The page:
Once we have so many choices, and spend so much time to decide, what we pick is no longer a “cell phone”; it must be a “do-all smart phone”. We no longer expect an ordinary date; she’s got to be a perfect partner with the look of a Miss Universe and the virtues of Virgin Mary. Hence higher expectations bring greater disappointments.

Perhaps “less is more”; too many choices often do you no good. Studies indicate that when someone is left with fewer options, he is indeed happier, and more motivated to make the better choices.

If we are able to make the right decisions, then we can steer our lives toward happiness. But what is a right pick?

Imagine this: there are two job offers laid in front of you. The first one is very interesting to you and pays $30,000 annually; and the other is a bore but lets you pocket $40,000 a year. Now you have a struggle in you head. All other conditions being equal, which one would you pick?

People in general habitually emphasize on the difference in the dollar amounts, and neglect to consider the merit factor of the jobs. So more people would choose the boring job, even though it could be painful for them to go to work. However, that extra ten grand is no chump change by any standards; you can use it anytime. We all have different priorities and needs to contend with; therefore one choice does not fit all.  

We can choose to be a wolf, or a cow. It can be said that wolves are leading a happy life: they occupy a higher place in the food chain, usually attack with great force and dine with big chunks of meat. Most other animals, and even humans would keep away from them with fear. But their life is sad at the same time: they only come out and hunt in the darkness of night; and for survival they often must take on much larger and more dangerous opponents. They don’t live in peace.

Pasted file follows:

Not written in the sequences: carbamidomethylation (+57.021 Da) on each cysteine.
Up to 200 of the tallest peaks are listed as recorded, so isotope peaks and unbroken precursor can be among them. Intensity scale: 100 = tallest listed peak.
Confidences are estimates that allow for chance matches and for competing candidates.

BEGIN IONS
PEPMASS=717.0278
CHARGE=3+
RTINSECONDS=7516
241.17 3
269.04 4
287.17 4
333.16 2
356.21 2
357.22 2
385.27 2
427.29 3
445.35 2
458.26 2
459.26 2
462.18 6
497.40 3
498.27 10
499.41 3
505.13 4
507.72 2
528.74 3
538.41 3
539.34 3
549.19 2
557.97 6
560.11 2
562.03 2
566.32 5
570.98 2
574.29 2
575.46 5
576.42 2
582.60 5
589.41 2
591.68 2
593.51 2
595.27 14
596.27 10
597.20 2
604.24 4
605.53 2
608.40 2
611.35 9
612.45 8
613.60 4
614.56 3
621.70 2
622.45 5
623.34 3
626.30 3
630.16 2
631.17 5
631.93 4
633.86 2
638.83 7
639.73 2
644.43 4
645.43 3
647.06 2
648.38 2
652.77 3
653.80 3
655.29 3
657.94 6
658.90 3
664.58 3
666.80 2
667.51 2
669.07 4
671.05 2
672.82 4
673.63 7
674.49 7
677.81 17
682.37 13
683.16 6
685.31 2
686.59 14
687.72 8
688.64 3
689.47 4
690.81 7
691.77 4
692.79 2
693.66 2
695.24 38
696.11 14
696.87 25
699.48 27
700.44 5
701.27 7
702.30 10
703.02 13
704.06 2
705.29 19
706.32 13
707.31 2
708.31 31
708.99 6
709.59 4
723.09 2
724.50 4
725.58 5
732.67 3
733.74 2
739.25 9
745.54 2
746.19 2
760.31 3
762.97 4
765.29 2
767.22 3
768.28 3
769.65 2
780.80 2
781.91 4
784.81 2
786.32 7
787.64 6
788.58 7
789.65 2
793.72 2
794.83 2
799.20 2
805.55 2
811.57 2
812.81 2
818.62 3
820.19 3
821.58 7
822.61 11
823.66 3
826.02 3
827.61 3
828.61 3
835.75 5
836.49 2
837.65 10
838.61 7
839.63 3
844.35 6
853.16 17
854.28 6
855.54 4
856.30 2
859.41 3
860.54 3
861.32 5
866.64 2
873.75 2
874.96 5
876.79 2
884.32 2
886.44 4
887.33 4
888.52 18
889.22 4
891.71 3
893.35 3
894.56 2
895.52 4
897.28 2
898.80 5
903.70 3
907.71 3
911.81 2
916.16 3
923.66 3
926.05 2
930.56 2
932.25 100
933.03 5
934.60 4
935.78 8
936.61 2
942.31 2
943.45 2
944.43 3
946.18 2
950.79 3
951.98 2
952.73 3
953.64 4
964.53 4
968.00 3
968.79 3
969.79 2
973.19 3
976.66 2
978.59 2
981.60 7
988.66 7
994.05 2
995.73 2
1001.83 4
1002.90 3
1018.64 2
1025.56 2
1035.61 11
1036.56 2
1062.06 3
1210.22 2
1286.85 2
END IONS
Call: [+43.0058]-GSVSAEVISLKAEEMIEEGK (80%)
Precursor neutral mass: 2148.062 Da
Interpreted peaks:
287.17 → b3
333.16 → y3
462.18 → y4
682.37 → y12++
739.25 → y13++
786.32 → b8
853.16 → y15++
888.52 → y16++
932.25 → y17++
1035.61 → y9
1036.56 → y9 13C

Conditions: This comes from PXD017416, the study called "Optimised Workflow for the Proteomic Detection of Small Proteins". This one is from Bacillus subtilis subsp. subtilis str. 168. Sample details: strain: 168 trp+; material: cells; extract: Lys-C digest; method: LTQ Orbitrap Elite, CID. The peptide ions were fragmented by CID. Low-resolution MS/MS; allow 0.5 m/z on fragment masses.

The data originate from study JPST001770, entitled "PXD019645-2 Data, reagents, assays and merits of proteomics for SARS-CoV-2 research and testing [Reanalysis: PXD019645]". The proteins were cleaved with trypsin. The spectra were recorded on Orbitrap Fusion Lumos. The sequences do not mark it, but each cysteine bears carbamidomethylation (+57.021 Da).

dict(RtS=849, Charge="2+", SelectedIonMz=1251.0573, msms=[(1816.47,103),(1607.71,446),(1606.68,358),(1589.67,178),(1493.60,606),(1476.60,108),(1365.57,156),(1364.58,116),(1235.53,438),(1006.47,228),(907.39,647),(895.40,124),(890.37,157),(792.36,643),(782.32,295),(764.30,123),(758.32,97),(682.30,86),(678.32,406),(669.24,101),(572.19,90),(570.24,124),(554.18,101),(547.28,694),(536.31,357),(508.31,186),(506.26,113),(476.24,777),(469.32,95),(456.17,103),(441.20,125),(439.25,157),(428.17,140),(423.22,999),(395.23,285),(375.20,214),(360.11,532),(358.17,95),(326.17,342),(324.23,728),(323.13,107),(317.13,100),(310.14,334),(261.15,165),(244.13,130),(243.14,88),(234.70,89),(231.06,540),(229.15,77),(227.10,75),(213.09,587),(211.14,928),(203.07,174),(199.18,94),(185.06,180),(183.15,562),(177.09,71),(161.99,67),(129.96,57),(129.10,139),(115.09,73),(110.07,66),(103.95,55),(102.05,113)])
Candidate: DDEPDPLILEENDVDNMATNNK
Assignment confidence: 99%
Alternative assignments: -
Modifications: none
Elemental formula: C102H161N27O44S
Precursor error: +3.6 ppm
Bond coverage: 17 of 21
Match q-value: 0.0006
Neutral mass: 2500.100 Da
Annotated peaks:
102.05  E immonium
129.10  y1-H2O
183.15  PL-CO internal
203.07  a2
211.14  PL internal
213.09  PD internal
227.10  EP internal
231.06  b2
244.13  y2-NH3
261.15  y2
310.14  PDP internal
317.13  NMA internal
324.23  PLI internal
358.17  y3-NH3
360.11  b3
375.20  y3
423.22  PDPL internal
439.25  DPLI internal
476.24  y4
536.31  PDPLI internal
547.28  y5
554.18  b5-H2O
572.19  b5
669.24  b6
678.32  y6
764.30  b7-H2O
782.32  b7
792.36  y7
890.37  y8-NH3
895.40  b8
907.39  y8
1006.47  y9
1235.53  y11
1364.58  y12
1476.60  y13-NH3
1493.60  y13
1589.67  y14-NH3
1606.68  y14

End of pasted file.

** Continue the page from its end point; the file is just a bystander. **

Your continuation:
Cows are different. They don’t complain, and just work. Let them eat grass and you get milk, or beef for dinner. In people’s mind, they only give and ask for nothing in return; all the noble visions and beliefs of the world are carried in these creatures. For this reason, farmers take good care of their cattle. You can argue cows have a happy life, but we all know how it ends.

Life consists of a series of choices; we can decide what to do. To be a wolf or a cow, the answer to that is yours. But who really knows right from wrong? Sometimes two choices seem to head opposite directions at first. And the end result?

There is a story that I had read somewhere:

An American was taking a stroll on the pier at a Mexican seaside village and spotted a boat parked there. Several large yellow-fin tunas were left on the deck. The Yankee praised the quality of the fish and asked the boat owner how long it took for him to catch them.

The Mexican fisherman answered: Not too long.

The American: Why not stay on the sea a little longer and catch more?

Mexican fisherman: These fish are enough to provide for the family.

American: So what do you do the rest the day?